No Falcon love in Canton


(Tommy Nobis photo courtesy of the Atlanta Falcons)
Mike Kenn
(Tommy Nobis photo on the front and Mike Kenn photo above courtesy of the Atlanta Falcons)

By Rick Gosselin

Talk of Fame Network

It’s time the Pro Football Hall of Fame eases up on the Atlanta Falcons. The snub has gone on too long.

Good football players – in many cases, Hall-of-Fame-caliber players – have been erased from the pages of history by a cursed franchise.

Atlanta was awarded an expansion franchise in 1966, but the road to respectability was an unusually long one. It took the Falcons six years to post their first winning season, 13 years to qualify for the playoffs and 15 years to capture a division title.

And still no Lombardi Trophy.

And the Hall of Fame seems to be holding some great players at non-statistical positions responsible for those on-the-field failures.

Tommy Nobis was the first overall pick of the 1966 draft by the Falcons and set a league record with his 294 tackles on his way to NFL Defensive Rookie of the Year honors. He also went to the first of his five Pro Bowls in 1966, then was voted the first-team All-Pro middle linebacker in 1967. He became an all-decade selection in the 1960s, joining fellow middle backers Dick Butkus and Ray Nitschke.

But Butkus and Nitschke were both first-ballot Hall of Famers. Nobis has been eligible for the Hall of Fame for 35 years but has never once been a finalist. So his career has never been discussed for its Hall-of-Fame merits, and his candidacy now rests in the hands of the Hall’s senior committee.

Claude Humphrey also was a high draft pick of the Falcons, the third overall selection of the 1968 NFL draft. He also won NFL Defensive Rookie of the Year honors and went to the first of his six Pro Bowls as a rookie. He was selected first-team All-Pro five times as a Falcon. He finished his career with a three-year stay in Philadelphia, helping the Eagles reach their first Super Bowl in 1980 with a team-high 14 ½ sacks.

Unlike Nobis, Humphrey did become a Hall-of-Fame finalist. Three times he reached the finals as a modern-era candidate — and three times he was passed over by the committee. Then he became a rare two-time nominee by the Hall’s senior committee. He was rejected the first time in 2009 before finally collecting his bust on a second-go round in 2014 – in the 28th year of his candidacy.

The only other Hall of Famer who spent any appreciable time in Atlanta was Deion Sanders, who played his first five seasons with the Falcons before moving on to win Super Bowls with both the San Francisco 49ers and Dallas Cowboys.

But that’s it for the Falcons and their Hall-of-Fame representation. Fifty years of football have produced two busts in Canton – and both of those players moved on to other franchises to achieve any team success.

Nobis isn’t alone in the snub. Some of the NFL’s finest offensive line play was on display in Atlanta for a span of 26 consecutive seasons from 1969 through 1994. George Kunz was a right tackle who played the position at an elite level. So did Jeff Van Note at center, Mike Kenn at left tackle and Bill Fralic at right guard.

They were recognized for their fine play during their careers but not in retirement. Not one has ever been a Hall-of-Fame finalist, and only Kenn has been a semifinalist.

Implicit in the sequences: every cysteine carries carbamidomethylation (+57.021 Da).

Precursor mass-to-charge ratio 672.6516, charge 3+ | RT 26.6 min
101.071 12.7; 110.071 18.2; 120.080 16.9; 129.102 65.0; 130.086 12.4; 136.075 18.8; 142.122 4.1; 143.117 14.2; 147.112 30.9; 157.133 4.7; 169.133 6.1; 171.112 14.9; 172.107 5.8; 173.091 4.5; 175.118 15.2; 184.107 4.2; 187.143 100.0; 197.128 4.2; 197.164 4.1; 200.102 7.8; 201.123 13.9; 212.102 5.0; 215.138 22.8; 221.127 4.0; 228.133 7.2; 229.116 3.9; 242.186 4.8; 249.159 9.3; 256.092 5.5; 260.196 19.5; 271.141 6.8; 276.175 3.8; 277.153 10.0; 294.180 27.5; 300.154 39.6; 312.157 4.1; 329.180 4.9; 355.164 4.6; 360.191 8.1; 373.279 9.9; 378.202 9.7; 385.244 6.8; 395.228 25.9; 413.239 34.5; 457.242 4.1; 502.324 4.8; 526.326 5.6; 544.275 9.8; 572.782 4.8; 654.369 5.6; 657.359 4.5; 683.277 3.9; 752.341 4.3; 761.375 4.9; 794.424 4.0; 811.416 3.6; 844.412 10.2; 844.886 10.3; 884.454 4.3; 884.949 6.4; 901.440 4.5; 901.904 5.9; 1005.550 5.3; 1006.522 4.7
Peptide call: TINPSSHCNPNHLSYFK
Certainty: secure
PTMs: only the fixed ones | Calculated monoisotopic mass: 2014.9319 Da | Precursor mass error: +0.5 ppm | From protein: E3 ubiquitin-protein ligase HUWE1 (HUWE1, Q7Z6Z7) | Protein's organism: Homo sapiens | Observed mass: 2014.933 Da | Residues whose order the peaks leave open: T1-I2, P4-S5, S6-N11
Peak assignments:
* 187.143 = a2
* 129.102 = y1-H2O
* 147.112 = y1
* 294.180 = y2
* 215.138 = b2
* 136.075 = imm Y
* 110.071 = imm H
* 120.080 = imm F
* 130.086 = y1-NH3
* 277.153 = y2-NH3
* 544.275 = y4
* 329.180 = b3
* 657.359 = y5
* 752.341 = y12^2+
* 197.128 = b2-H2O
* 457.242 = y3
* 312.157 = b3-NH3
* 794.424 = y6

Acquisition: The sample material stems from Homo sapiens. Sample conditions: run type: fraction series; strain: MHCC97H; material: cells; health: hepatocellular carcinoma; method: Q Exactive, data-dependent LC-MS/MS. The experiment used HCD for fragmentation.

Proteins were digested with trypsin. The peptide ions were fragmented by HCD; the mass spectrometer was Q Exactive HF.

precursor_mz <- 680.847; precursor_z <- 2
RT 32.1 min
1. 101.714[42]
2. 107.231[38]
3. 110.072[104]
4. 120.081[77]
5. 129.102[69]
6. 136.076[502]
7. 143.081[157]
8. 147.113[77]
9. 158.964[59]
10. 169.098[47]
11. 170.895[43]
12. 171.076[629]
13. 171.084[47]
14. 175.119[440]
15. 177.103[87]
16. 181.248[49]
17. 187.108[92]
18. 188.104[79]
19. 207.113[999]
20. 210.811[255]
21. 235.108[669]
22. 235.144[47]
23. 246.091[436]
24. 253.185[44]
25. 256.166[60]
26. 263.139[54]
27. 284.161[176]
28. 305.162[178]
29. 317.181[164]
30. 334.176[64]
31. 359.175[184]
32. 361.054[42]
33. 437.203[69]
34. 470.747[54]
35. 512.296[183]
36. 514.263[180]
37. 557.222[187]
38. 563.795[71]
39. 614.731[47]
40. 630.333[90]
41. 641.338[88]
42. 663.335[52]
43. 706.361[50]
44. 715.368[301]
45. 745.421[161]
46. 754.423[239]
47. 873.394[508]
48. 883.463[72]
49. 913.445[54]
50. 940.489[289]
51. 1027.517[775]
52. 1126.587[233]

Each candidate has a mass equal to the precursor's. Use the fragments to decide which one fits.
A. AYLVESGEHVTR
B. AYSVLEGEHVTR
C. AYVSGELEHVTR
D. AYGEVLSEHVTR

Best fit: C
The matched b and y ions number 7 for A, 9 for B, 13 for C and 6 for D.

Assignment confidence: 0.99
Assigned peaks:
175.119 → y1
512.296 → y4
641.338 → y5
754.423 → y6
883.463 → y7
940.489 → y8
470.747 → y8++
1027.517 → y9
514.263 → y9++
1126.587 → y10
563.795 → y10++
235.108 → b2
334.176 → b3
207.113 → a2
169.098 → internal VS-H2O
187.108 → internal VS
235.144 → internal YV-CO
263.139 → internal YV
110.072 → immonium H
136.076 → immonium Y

Kunz was the second overall pick of the 1969 draft who became a walk-in starter on a team desperate for quality players. He was voted to the Pro Bowl as a rookie and went back four more times over the next five seasons. The Falcons traded Kunz to Baltimore in 1975, and he went to three more Pro Bowls with the Colts.

NFL Historical Imagery

(George Kunz photo courtesy of the Atlanta Falcons)

But no matter how high you were drafted or how many Pro Bowls you attend, it’s difficult for players to overcome a lack of team success in any Hall-of-Fame discussion. Especially offensive linemen who have no statistics. Sixty-nine percent of all those enshrined in Canton won championships. There were no championships in Atlanta during the Kunz era and very few wins. The Falcons went 36-45-3 during his six seasons.

Van Note arrived in Atlanta along with Kunz as an 11th -round draft pick in 1969 but didn’t make the team. He spent that season playing minor-league football but returned in 1970 not only to win a position on the roster but a spot in the starting lineup. Van Note went on to play 248 games with the Falcons, an NFL record for a center, and started 226 of them. He also went to five Pro Bowls during his 17-year.

The Falcons have retired his jersey number 57. And that’s been his final accolade. The Falcons went 105-140-4 during his career and never won a playoff game.

Kenn was the 13th overall selection of the 1980 draft. Like Kunz, he became a walk-in starter, and, like Van Note, he went to five Pro Bowls. He played in 251 career games, fourth most by any offensive lineman in NFL history and second-most among left tackles (Lomas Brown).

Kenn did play in a rare Atlanta playoff victory in 1991, but, overall, the Falcons posted just a 106-157-1 mark during his career. He’s been a three-time semifinalist (2015-16-17) but has not been able to take the next step in the process.

Fralic was another high draft pick by the Falcons, the second overall selection in 1985. He became a walk-in starter and, beginning in 1986, went to four consecutive Pro Bowls. He also was a two-time first-team All-Pro and one of four guards named to the NFL’s 1980s all-decade team. The other three have already been enshrined – Bruce Matthews, Mike Munchak and Russ Grimm. But Fralic’s career has never been discussed by the committee. That 43-83-1 record by his Falcons has become an obstacle he’s been unable to hurdle.

George Kunz went to eight Pro Bowls. Bill Fralic and Tommy Nobis were all-decade selections. Van Note and Kenn both rank in the Top 6 in games played by NFL offensive lineman and their longevity was punctuated with quality.

Do they all belong in the Hall of Fame? Do any of them belong in the Hall of Fame?

Who knows? But their careers are certainly deserving of that discussion.